Make us your home page
Instagram

Today’s top headlines delivered to you daily.

(View our Privacy Policy)

Environmental groups sue federal agencies over effects of phosphate mining

An aerial of a massive sinkhole that earlier this month opened up underneath a gypsum stack at a Mosaic phosphate fertilizer plant in Mulberry dumped at least 215 million gallons of contaminated water into the Floridan aquifer in August. Concerns about that sinkhole, in part, promoted environmental groups to sue federal agencies in federal court over the effects of phosphate mining. [JIM DAMASKE   |   Times]

An aerial of a massive sinkhole that earlier this month opened up underneath a gypsum stack at a Mosaic phosphate fertilizer plant in Mulberry dumped at least 215 million gallons of contaminated water into the Floridan aquifer in August. Concerns about that sinkhole, in part, promoted environmental groups to sue federal agencies in federal court over the effects of phosphate mining. [JIM DAMASKE | Times]

Four environmental groups filed suit Wednesday against the Army Corps of Engineers and the U.S. Fish and Wildlife Service for authorizing 50,000 acres of phosphate mining in central Florida that the groups said violates the Clean Water Act and the Endangered Species Act.

The suit, filed in Tampa federal court, takes aim at the two federal agencies over their approval of three new mines and the expansion of a fourth one in Manatee, Hardee and DeSoto counties.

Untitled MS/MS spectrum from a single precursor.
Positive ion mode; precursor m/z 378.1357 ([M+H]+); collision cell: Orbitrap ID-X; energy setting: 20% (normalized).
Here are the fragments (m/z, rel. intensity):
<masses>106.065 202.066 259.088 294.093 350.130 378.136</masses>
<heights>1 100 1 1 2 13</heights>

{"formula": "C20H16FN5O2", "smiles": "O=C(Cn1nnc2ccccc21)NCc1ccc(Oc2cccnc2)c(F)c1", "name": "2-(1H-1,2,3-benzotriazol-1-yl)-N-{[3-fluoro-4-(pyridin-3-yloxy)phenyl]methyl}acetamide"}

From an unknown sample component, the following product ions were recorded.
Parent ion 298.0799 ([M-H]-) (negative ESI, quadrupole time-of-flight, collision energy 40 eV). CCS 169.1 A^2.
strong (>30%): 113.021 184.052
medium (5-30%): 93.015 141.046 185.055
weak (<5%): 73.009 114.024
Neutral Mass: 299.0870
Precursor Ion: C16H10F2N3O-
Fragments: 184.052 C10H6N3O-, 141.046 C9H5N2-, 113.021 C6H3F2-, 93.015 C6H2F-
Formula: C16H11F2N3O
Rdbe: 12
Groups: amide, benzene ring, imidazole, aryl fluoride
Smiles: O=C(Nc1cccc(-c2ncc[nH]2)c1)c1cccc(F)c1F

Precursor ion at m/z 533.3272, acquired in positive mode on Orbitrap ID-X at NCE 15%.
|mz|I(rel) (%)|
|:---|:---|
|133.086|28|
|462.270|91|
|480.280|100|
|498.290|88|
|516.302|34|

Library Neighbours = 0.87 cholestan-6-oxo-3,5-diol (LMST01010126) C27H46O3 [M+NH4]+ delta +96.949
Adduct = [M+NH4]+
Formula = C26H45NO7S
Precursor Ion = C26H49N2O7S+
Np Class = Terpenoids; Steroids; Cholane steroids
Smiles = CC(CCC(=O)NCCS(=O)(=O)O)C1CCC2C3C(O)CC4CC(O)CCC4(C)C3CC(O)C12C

Meanwhile, residents of two Lakeland subdivisions recently sued their development company, Drummond Co. of Alabama, for not disclosing the radiation risk of building homes atop former phosphate mining property.

That suit, also filed in Tampa federal court, says the homeowners now face the same radiation risk as someone who gets a chest X-ray every week.

So far no trial date has been set for either lawsuit, and neither one targets a phosphate company.

The lawsuit over mining focuses on a 2013 study published by the Army Corps that said creating those mines will destroy nearly 10,000 acres of wetlands and 50 miles of streams, causing a "significant impact.

But the study — prepared for the Army Corps by a consultant paid by the phosphate industry — contended miners would do such a good job of making up for the damage, through a multi-decade process called mitigation, that the impact would eventually not be noticeable. The study did not specify what sort of mitigation would be involved.

"Without mitigation, a lot of the effects would be significant — on wetlands, on groundwater, on surface water," Corps senior project manager John Fellows said at the time. "No question about it, mining is an impactive industry."

In the suit, the environmental groups called that study "incomplete and unlawfully insufficient" basis for the federal agency to approve the four mining permits.

The permits were all for one company, Mosaic. Mosaic spokeswoman Jackie Barron said the environmental groups' claims "are without merit; and their lawsuit threatens the jobs of thousands of Floridians ... The federal permits were issued following the most comprehensive environmental review process in the history of our industry."

The Army Corps referred questions to the Justice Department, which declined to comment. The U.S. Fish and Wildlife Service also declined to comment.